What does America want in a Supreme Court justice?
Eighty-nine percent (89%) of voters favor the continued use of the Constitution as the fundamental law of the United States, although 32% think some minor changes are needed in that storied document.
Sixty-eight percent (68%) think the Supreme Court should make decisions based on what’s written in the U.S. Constitution and legal precedents. Only 26% feel the court should be guided mostly by a sense of fairness and justice instead.
That’s the sticking point. Conservatives have long complained about liberal judges whom they believe read new rights into the law to adapt to changing times. Eighty-four percent (84%) of conservatives and 61% of moderates want a court that sticks to a strict interpretation of the Constitution over each judge’s sense of fairness and justice; liberals are closely divided.
On a political level, the mainstream position favored by most voters across the partisan spectrum is a court that rules based on the Constitution and legal precedents. Of course, Republicans (83%) attach even more importance to that than unaffiliated voters (67%) and Democrats (55%) do.
Prior to Election Day, 80% of Donald Trump supporters rated the selection of the next Supreme Court justice as Very Important to their vote, a view shared by only 58% of Hillary Clinton supporters. Now it’s President Trump’s decision to make, and he’s chosen federal Appellate Court Judge Neil Gorsuch, a strict constructionist who said at the ceremony Tuesday announcing his nomination, “A judge who likes every outcome he reaches is very likely a bad judge, stretching for results he prefers rather than those the law demands.”
Voters may be changing their attitudes slightly, though. For the first time last April, they were slightly more inclined to see the Constitution as a living document subject to constant reinterpretation rather than one that should be strictly interpreted as it is written. Echoing conservative concerns, however, just 24% said the high court has strictly interpreted the original words of the Constitution over the years.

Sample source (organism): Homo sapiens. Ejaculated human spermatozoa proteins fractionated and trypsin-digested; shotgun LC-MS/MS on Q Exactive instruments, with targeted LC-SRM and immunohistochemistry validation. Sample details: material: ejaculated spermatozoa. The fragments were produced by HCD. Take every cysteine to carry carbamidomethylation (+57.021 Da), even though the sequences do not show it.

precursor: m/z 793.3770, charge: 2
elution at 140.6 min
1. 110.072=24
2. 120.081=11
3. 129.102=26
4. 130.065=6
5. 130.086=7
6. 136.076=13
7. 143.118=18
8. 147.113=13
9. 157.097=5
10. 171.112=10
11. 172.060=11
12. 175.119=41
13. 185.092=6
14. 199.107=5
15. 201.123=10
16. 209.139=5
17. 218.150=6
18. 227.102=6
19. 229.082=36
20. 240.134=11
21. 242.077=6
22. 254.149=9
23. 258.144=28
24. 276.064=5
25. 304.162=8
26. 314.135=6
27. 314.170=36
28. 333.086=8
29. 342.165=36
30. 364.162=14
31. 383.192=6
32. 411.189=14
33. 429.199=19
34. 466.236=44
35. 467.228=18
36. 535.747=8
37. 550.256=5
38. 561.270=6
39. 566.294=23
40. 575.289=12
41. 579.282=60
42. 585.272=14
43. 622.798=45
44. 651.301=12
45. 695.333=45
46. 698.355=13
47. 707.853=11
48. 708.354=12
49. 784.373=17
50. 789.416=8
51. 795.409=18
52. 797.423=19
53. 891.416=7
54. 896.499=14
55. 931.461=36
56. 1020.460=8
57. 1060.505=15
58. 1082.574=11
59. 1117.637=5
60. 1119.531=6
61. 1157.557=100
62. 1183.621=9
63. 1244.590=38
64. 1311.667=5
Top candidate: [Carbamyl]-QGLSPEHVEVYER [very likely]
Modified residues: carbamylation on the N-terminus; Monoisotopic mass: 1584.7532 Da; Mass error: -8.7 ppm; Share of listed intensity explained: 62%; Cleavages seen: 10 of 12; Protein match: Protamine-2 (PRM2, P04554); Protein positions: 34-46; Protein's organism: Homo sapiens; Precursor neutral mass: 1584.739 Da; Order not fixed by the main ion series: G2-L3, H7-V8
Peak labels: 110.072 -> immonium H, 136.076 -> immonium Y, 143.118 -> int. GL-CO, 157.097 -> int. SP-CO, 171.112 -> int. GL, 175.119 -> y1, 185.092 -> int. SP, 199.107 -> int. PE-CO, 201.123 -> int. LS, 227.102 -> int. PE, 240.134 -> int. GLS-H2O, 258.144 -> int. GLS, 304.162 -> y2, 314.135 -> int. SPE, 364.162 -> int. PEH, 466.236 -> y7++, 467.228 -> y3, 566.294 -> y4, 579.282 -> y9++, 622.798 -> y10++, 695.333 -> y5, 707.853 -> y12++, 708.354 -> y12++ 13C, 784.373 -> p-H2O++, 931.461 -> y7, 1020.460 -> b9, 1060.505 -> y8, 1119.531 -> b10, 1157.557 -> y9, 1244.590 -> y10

Early last year just prior to the death of Justice Antonin Scalia whom Gorsuch is slated to replace, 33% of voters described the Supreme Court in political terms as too liberal, while 24% said it was too conservative. Another 33% viewed the court politically speaking as about right. This is consistent with surveying for years.
At the same time, 40% said the Supreme Court was doing a good or excellent job, the highest positive finding in nearly four years. Only 15% rated its performance as poor. In June 2015 after the court’s rulings upholding Obamacare and gay marriage, positive ratings for the court jumped to a previous high of 38%. At the same time, those giving the court poor marks climbed to 33%, the highest negative finding in surveying since November 2006.
Voters also have said in surveys for years that most Supreme Court justices are not impartial but instead have their own political agenda.
Justice Ruth Bader Ginsburg didn’t help things when she attacked Trump publicly last summer. Even 52% of liberal voters agreed that public political comments by Supreme Court justices raise questions about the court’s impartiality. That compares, though, to 80% of conservatives and 64% of moderates.
Now Senate Democrats will try to argue that Gorsuch’s judicial views – particularly if they can find any in areas like abortion and gay marriage - are outside the political mainstream, although Rasmussen Reports polling finds voters closely conflicted on these hot button social issues.
Democrats are already threatening to use the legislative tactic of filibustering to stop the nomination. In the Senate, a filibuster can prevent a vote from taking place unless 60 senators override it. Republicans now have only a 52-48 majority in the Senate, so they would need a number of Democratic senators to join them to defeat a filibuster.
When Democrats were in the majority in the Senate, they changed the rules for all nominees except Supreme Court justices, so that a confirmation vote must be held whenever a majority of senators agrees, effectively eliminating the filibuster. Sixty-four percent (64%) of Democrats thought that was a good idea; 66% of Republicans didn’t. Now Trump and other Republicans think the GOP Senate majority should follow the Democrats’ lead and authorize the so-called “nuclear option” which would allow a nomination for Supreme Court also to go forward on a simple majority vote.
That drama will play out in the weeks ahead. Sixty-two percent (62%) of all voters, however, think every person the president nominates to serve as a judge or in a government position should receive an up or down confirmation vote on the floor of the Senate.
View non-mobile site